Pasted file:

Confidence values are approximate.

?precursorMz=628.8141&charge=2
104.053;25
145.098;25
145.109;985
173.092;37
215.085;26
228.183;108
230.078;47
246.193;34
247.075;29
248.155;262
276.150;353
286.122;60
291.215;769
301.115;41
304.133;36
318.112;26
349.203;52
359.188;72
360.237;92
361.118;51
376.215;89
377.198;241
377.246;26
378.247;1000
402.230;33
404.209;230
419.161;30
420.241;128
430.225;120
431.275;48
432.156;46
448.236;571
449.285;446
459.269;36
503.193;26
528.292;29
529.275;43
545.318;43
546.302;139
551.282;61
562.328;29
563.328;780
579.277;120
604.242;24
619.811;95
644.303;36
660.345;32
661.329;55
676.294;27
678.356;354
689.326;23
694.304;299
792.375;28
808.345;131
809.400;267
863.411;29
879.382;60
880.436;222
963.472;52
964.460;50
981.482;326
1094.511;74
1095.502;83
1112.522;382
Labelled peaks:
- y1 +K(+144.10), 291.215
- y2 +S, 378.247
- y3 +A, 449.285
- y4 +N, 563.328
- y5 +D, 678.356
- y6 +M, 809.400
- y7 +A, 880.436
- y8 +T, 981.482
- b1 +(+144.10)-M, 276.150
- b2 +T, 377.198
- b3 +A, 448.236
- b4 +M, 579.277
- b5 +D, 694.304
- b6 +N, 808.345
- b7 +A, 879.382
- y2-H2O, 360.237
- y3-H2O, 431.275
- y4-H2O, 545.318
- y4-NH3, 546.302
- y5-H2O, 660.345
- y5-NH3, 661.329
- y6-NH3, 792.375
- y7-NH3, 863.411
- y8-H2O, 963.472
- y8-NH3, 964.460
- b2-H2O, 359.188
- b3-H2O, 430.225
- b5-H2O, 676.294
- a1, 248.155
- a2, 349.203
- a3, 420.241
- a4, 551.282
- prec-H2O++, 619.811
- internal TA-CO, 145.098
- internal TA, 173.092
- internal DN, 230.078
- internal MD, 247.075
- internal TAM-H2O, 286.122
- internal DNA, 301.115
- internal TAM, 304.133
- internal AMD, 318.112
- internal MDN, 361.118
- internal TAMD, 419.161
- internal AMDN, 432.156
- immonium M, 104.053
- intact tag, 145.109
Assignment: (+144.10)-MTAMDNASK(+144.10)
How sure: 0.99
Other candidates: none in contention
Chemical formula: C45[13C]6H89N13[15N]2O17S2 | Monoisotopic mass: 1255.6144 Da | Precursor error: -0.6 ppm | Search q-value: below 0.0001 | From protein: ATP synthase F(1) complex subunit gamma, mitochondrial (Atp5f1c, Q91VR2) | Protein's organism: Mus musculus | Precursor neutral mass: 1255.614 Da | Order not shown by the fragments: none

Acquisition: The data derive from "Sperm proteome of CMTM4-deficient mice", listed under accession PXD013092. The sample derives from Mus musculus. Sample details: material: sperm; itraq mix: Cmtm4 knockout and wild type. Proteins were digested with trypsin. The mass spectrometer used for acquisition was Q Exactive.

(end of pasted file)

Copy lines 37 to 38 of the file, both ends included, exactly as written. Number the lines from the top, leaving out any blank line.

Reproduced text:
503.193;26
528.292;29